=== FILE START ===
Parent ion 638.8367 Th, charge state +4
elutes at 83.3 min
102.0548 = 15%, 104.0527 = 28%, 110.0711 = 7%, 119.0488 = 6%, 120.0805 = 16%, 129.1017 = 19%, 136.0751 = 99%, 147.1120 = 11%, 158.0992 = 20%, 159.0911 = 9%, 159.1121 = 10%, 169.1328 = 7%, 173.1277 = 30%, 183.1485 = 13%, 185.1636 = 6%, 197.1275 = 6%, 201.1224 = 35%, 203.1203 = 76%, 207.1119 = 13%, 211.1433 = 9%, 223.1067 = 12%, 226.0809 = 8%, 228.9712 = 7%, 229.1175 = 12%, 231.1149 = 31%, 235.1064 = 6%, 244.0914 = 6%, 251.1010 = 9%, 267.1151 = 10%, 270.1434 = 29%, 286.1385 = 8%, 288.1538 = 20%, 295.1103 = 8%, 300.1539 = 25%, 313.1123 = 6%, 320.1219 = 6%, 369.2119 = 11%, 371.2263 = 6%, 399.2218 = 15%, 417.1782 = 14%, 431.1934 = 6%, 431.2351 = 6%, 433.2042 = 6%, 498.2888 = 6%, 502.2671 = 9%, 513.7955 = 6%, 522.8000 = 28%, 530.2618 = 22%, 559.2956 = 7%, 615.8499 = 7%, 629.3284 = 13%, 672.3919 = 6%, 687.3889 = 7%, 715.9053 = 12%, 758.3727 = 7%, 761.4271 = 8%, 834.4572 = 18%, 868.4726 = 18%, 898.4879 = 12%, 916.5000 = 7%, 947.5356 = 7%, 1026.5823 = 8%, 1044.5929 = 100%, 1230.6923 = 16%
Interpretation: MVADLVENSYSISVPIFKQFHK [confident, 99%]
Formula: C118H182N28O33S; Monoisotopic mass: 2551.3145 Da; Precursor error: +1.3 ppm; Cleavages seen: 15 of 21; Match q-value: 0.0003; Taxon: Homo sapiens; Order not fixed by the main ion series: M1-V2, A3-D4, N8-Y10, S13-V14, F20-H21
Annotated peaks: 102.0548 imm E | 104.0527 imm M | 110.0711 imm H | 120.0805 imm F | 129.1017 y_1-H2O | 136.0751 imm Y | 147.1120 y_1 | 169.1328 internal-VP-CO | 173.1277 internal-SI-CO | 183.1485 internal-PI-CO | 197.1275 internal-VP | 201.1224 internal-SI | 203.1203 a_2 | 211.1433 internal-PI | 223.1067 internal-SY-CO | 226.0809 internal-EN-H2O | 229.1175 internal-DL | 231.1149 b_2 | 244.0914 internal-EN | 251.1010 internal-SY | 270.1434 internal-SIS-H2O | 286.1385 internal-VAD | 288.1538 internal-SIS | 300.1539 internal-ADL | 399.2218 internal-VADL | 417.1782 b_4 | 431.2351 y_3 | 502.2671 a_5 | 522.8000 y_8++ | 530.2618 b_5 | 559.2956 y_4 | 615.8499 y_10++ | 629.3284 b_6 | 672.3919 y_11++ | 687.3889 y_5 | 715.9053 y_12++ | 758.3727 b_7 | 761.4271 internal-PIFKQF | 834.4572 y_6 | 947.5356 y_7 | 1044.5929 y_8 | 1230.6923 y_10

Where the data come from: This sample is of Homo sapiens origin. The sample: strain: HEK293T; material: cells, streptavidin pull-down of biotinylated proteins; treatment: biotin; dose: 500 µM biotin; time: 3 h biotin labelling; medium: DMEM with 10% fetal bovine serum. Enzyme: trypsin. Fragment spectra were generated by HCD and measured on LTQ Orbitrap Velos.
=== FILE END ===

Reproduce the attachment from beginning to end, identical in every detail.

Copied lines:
Parent ion 638.8367 Th, charge state +4
elutes at 83.3 min
102.0548 = 15%, 104.0527 = 28%, 110.0711 = 7%, 119.0488 = 6%, 120.0805 = 16%, 129.1017 = 19%, 136.0751 = 99%, 147.1120 = 11%, 158.0992 = 20%, 159.0911 = 9%, 159.1121 = 10%, 169.1328 = 7%, 173.1277 = 30%, 183.1485 = 13%, 185.1636 = 6%, 197.1275 = 6%, 201.1224 = 35%, 203.1203 = 76%, 207.1119 = 13%, 211.1433 = 9%, 223.1067 = 12%, 226.0809 = 8%, 228.9712 = 7%, 229.1175 = 12%, 231.1149 = 31%, 235.1064 = 6%, 244.0914 = 6%, 251.1010 = 9%, 267.1151 = 10%, 270.1434 = 29%, 286.1385 = 8%, 288.1538 = 20%, 295.1103 = 8%, 300.1539 = 25%, 313.1123 = 6%, 320.1219 = 6%, 369.2119 = 11%, 371.2263 = 6%, 399.2218 = 15%, 417.1782 = 14%, 431.1934 = 6%, 431.2351 = 6%, 433.2042 = 6%, 498.2888 = 6%, 502.2671 = 9%, 513.7955 = 6%, 522.8000 = 28%, 530.2618 = 22%, 559.2956 = 7%, 615.8499 = 7%, 629.3284 = 13%, 672.3919 = 6%, 687.3889 = 7%, 715.9053 = 12%, 758.3727 = 7%, 761.4271 = 8%, 834.4572 = 18%, 868.4726 = 18%, 898.4879 = 12%, 916.5000 = 7%, 947.5356 = 7%, 1026.5823 = 8%, 1044.5929 = 100%, 1230.6923 = 16%
Interpretation: MVADLVENSYSISVPIFKQFHK [confident, 99%]
Formula: C118H182N28O33S; Monoisotopic mass: 2551.3145 Da; Precursor error: +1.3 ppm; Cleavages seen: 15 of 21; Match q-value: 0.0003; Taxon: Homo sapiens; Order not fixed by the main ion series: M1-V2, A3-D4, N8-Y10, S13-V14, F20-H21
Annotated peaks: 102.0548 imm E | 104.0527 imm M | 110.0711 imm H | 120.0805 imm F | 129.1017 y_1-H2O | 136.0751 imm Y | 147.1120 y_1 | 169.1328 internal-VP-CO | 173.1277 internal-SI-CO | 183.1485 internal-PI-CO | 197.1275 internal-VP | 201.1224 internal-SI | 203.1203 a_2 | 211.1433 internal-PI | 223.1067 internal-SY-CO | 226.0809 internal-EN-H2O | 229.1175 internal-DL | 231.1149 b_2 | 244.0914 internal-EN | 251.1010 internal-SY | 270.1434 internal-SIS-H2O | 286.1385 internal-VAD | 288.1538 internal-SIS | 300.1539 internal-ADL | 399.2218 internal-VADL | 417.1782 b_4 | 431.2351 y_3 | 502.2671 a_5 | 522.8000 y_8++ | 530.2618 b_5 | 559.2956 y_4 | 615.8499 y_10++ | 629.3284 b_6 | 672.3919 y_11++ | 687.3889 y_5 | 715.9053 y_12++ | 758.3727 b_7 | 761.4271 internal-PIFKQF | 834.4572 y_6 | 947.5356 y_7 | 1044.5929 y_8 | 1230.6923 y_10

Where the data come from: This sample is of Homo sapiens origin. The sample: strain: HEK293T; material: cells, streptavidin pull-down of biotinylated proteins; treatment: biotin; dose: 500 µM biotin; time: 3 h biotin labelling; medium: DMEM with 10% fetal bovine serum. Enzyme: trypsin. Fragment spectra were generated by HCD and measured on LTQ Orbitrap Velos.